|Document ID (ISN)||101714|
|ISSN - Serial title
||0271-3586 - American Journal of Industrial Medicine
|Convention or series no.
||Dykeman R., Aguilar-Madrid G., Smith T., Juárez-Pérez C.A., Piacitelli G.M., Hu H., Hernandez-Avila M.
||Lead exposure in Mexican radiator repair workers
||Mar. 2002, Vol.41, No.3, p.179-187. Illus. 23 ref.
||Lead exposure was investigated among 73 Mexican radiator repair workers employed in 31 repair shops, 12 members of their families (four children and eight wives) and 36 unexposed working controls. Exposure was assessed directly through the use of personal air sampling and hand wipe analyses. In addition, industrial hygiene inspections were performed, detailed questionnaires were administered and blood lead levels were measured. The mean values for blood lead of the radiator repair workers was 35.5µg/dL, compared to 13.6µg/dL for controls. Air lead levels ranged from 0 to 99µg/m3 with a mean value of 19µg/m3. The strongest predictors of elevated blood lead levels were smoking, the number of radiators repaired per day and the use of a uniform while at work, which were associated with blood lead elevations of 11.4µg/dL, 1.95µg/dL/radiator/day, and 16.4µg/dL, respectively. Uniforms were not laundered regularly and consequently served as reservoirs of contamination on which workers frequently wiped their hands.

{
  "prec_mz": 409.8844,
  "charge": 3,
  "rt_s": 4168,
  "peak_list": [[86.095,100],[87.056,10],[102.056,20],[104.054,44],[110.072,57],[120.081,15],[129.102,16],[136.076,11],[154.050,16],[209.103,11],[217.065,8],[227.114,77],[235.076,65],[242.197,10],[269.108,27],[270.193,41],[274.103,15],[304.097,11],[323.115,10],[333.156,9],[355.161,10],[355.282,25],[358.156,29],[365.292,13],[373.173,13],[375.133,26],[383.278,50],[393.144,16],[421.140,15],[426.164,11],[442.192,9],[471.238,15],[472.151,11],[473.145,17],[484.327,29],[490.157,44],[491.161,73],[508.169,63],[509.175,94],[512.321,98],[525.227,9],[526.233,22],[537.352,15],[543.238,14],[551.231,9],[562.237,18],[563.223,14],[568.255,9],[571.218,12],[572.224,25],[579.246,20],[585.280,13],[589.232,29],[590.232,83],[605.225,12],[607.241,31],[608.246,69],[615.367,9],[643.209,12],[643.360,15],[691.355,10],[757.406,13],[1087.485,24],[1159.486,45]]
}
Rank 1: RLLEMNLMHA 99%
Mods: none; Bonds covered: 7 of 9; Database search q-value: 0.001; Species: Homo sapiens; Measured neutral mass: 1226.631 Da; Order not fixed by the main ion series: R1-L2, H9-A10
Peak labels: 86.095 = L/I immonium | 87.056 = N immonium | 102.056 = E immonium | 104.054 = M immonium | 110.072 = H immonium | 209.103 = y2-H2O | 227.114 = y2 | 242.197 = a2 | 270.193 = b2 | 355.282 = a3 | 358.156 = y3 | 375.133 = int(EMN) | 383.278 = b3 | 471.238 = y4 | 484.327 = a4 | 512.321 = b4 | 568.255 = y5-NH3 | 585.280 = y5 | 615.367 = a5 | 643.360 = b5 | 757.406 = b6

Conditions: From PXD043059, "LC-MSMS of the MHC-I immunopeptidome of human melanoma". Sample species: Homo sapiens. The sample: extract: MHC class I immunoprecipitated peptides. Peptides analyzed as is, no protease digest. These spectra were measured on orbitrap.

||small enterprises; Mexico; exposure evaluation; vehicle repair and servicing; lead
||personal sampling; smoking; personal hygiene; questionnaire survey; developing countries; breathing atmosphere; determination in air; determination in blood; case-control study
||D - Periodical articles
|Country / State or Province||Mexico; USA|
||Metal production and metalworking
|Broad subject area(s)
||Small and medium-sized enterprises
Lead and compounds